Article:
How Tech-Savvy Are Seniors?

We’ve all made at least a few jokes about seniors and technology. We ask children to help grandpa find Netflix on the TV. And we laugh when grandma signs her texts “Love, Nana” like we don’t know they’re from her.

These endearing examples give the impression that older adults aren’t technology savvy. And because adults 65 and older make up a large segment of healthcare’s target market, you feel the need to rely heavily on other mediums. But baby boomers and above are using technology—at the highest rates we’ve ever seen. Here, we take a closer look at the statistics of tech use among seniors.

Senior man reading online news on smartphone outdoors.

42% of seniors own smartphones, according to the Pew Research Center.

Yes, that’s a low number compared with younger demographics. But that’s an average for all seniors 65 and older. Smartphone use predictably declines with age. Close to 60 percent of those 65 to 69 have smartphones. Only 17 percent of people 80 and older do. And 80 percent of adults ages 50 to 64 own smartphones, according to AARP. We know they’re not seniors yet, but many of them will be soon.

What it means when marketing to seniors: Don’t leave older adults out of your target audience when putting together your mobile marketing plan. Invite them to download an app or post a photo—just as you would younger audiences. And ensure all of your webpages, apps, and tools geared toward seniors are mobile-friendly.

That said, don’t make the mistake of not providing other avenues to engage with you. Seniors still may prefer to call, write, or email you. Make sure they have options.

1 in 7 adults over 50 owns a home assistant, such as an Amazon Alexa or a Google Play, according to AARP.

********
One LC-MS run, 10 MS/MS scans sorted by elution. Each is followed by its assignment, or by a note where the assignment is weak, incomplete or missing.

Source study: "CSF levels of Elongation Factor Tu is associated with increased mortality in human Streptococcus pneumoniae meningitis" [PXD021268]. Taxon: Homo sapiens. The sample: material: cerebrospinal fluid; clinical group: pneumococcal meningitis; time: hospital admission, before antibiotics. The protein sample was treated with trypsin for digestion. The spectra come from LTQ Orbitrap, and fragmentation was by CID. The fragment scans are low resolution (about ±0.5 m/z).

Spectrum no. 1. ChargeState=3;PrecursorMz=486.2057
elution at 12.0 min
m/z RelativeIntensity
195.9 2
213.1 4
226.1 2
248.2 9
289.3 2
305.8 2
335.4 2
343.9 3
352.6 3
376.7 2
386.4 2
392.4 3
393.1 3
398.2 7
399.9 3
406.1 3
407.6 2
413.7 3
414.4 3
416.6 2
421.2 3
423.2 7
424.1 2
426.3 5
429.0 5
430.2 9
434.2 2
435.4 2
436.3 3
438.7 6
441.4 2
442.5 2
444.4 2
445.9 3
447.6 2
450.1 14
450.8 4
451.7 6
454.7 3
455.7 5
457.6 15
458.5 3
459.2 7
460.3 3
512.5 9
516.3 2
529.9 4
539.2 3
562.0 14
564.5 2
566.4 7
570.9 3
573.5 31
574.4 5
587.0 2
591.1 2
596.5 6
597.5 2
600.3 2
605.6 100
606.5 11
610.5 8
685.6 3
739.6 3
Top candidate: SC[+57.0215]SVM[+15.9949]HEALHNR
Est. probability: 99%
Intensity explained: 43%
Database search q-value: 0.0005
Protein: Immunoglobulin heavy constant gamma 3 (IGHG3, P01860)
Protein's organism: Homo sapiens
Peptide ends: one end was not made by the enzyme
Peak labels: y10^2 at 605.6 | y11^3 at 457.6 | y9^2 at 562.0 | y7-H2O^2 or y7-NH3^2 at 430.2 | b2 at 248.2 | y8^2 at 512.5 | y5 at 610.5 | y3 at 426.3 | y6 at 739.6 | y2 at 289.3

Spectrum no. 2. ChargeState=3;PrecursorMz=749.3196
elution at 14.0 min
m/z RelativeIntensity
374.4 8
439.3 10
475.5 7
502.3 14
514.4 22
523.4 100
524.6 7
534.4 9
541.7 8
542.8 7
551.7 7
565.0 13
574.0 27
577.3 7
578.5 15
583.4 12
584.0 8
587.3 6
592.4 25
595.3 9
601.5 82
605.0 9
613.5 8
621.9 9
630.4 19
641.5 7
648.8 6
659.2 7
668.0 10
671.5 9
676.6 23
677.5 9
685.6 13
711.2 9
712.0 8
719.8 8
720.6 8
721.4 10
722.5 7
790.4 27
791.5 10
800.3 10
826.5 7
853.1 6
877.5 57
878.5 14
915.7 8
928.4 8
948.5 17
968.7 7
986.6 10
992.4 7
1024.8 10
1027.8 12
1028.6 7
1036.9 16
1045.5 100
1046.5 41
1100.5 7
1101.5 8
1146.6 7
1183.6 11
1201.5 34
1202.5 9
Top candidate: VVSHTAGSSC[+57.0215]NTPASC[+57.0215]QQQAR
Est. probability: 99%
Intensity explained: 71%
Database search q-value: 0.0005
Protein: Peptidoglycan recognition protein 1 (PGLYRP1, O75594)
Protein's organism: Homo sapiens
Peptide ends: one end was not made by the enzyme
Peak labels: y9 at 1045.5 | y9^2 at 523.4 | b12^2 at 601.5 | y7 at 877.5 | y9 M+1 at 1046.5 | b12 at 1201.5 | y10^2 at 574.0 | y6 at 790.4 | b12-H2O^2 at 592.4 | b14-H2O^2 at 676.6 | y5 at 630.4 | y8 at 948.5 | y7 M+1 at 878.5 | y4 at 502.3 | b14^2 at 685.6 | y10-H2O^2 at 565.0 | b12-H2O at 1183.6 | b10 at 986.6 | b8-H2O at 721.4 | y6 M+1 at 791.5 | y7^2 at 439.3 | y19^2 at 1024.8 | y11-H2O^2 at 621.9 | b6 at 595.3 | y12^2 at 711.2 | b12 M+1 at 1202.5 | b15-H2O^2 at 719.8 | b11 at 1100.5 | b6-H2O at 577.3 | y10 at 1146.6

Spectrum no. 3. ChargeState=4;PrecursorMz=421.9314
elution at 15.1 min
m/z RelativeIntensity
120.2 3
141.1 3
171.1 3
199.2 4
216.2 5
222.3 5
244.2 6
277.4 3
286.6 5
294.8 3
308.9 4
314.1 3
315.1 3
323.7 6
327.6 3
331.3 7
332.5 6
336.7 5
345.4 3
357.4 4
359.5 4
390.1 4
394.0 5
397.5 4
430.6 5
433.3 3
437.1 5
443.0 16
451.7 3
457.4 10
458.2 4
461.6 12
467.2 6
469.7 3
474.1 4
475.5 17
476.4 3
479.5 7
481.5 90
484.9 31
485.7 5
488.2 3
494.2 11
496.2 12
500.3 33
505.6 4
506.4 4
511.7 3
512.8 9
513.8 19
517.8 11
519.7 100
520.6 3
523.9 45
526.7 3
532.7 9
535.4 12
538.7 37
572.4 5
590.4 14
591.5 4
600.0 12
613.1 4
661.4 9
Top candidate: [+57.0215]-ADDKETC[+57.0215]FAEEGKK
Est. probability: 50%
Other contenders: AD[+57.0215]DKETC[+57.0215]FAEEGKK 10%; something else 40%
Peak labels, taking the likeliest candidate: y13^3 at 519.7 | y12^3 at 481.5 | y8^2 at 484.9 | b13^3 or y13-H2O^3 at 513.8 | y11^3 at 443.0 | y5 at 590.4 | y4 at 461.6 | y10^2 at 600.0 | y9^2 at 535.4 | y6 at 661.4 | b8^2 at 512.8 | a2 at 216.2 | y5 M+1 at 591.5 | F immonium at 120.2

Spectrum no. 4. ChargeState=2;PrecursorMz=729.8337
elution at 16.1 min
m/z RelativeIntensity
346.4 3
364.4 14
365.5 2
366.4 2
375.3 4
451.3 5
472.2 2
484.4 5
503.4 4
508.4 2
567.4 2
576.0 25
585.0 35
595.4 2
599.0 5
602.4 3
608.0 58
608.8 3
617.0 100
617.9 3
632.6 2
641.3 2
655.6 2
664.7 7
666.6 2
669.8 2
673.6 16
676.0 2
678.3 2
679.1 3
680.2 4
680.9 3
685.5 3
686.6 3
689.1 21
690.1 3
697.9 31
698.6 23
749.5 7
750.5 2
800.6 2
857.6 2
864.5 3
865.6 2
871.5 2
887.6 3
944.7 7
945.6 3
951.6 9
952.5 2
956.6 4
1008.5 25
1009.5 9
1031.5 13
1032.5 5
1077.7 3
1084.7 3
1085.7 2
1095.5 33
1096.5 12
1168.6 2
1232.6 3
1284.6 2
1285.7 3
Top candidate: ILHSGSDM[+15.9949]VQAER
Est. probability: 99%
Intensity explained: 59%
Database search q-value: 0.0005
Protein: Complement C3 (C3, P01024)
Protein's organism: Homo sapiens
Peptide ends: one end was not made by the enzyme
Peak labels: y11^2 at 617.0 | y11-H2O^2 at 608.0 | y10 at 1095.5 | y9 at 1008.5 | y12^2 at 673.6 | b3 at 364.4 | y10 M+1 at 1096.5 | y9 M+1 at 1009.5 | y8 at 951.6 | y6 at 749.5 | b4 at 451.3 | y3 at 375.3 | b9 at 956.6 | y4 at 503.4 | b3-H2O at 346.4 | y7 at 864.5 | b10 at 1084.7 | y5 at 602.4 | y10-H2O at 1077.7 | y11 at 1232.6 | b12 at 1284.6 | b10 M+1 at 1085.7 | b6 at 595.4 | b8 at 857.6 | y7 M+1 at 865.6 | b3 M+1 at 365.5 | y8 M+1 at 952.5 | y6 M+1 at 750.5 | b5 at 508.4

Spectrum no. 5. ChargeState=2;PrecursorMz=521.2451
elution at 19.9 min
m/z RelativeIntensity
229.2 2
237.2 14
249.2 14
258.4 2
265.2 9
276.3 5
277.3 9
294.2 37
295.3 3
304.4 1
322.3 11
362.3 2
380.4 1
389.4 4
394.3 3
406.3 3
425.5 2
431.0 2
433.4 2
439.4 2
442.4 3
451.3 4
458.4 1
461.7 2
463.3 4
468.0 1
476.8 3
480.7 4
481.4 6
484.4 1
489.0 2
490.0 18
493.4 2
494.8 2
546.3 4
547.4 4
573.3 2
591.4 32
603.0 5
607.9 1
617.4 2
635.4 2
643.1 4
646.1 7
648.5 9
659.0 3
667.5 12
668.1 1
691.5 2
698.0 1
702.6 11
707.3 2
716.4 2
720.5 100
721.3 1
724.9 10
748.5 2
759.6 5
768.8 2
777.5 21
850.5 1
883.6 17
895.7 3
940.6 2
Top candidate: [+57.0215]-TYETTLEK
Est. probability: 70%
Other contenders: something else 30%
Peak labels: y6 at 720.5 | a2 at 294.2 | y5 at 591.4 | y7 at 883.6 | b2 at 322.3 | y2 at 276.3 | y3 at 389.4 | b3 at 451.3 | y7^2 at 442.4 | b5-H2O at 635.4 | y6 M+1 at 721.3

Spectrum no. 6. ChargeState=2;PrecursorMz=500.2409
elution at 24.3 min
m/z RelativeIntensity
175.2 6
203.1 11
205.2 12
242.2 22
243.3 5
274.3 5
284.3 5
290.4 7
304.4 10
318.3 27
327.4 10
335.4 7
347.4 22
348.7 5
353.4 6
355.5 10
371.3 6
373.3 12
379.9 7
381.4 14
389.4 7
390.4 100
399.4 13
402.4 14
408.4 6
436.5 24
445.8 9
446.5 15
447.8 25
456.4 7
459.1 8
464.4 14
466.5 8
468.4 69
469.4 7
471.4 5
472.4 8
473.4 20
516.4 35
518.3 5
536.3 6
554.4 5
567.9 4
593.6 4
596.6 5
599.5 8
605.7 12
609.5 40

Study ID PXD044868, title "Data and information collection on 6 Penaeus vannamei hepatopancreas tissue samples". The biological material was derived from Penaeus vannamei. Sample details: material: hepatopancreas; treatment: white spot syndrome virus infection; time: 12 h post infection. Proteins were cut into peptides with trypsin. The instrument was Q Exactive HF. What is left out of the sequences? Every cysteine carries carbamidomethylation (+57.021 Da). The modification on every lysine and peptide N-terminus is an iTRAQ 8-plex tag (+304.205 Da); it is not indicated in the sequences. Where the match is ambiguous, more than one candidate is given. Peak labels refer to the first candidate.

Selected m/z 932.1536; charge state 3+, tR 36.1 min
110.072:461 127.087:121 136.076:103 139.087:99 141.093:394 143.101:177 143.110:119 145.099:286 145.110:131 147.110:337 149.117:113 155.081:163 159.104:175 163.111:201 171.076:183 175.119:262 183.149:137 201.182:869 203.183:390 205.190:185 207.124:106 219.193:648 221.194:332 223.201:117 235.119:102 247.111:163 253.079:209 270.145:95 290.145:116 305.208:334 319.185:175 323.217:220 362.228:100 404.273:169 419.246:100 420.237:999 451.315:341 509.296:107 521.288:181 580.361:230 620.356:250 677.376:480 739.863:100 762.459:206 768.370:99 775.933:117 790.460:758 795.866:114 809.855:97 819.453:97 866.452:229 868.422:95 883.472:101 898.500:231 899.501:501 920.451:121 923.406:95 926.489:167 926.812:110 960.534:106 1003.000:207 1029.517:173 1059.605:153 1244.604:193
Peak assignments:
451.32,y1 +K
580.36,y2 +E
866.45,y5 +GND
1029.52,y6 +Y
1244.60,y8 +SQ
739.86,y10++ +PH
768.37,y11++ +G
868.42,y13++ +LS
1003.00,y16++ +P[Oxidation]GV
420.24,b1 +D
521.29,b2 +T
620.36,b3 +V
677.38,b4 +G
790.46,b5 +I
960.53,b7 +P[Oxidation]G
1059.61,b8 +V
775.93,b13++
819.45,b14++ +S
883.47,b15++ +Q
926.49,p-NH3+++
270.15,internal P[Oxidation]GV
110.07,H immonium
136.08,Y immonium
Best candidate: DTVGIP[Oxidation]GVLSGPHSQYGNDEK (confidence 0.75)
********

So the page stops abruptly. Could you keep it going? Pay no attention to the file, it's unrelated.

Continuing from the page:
A boy sits in a sofa with his grandfather and they are bonding with help of consumer electronics. In front of them on a table stand a digital assistant, which is an intelligent loudspeaker with built-in microphone. The digital assistant can help answer questions and enable the family to control internet of things such as lightbulbs and door locks with voice commands

Sure, they’re likely asking their adult children or grandkids to set it up for them. But older adults are interested in non-essential, assistive technology. When you consider NPR reports that one in five Americans overall have access to a smart speaker, one in seven isn’t too far off.

What it means when marketing to seniors: As home assistants become ubiquitous, semantic search optimization is becoming more and more important. People are no longer searching in fragmented phrases and keywords. It’s just plain awkward to say, “Alexa, search joint replacement classes Scottsdale, AZ.” It’s much more likely someone would ask, “Alexa, where can I find a joint replacement class near me?” Make sure your content reflects this.

82% of adults ages 65 to 69 use the internet, according to Pew.

When accounting for all seniors 65 and up, the number drops to two-thirds. But those who do use the internet are prolific. About three-quarters of them report going online every day and many more than once a day.

About half of all seniors have home access to broadband services. The number jumps to 87 percent for seniors who have a household income of $75,000 or more.

What it means when marketing to seniors: While not all seniors are online, the ones that are have time to spend with your content. Be sure you’re offering new content frequently, and don’t shy away from video. The half of seniors who subscribe to broadband have the time to hit play.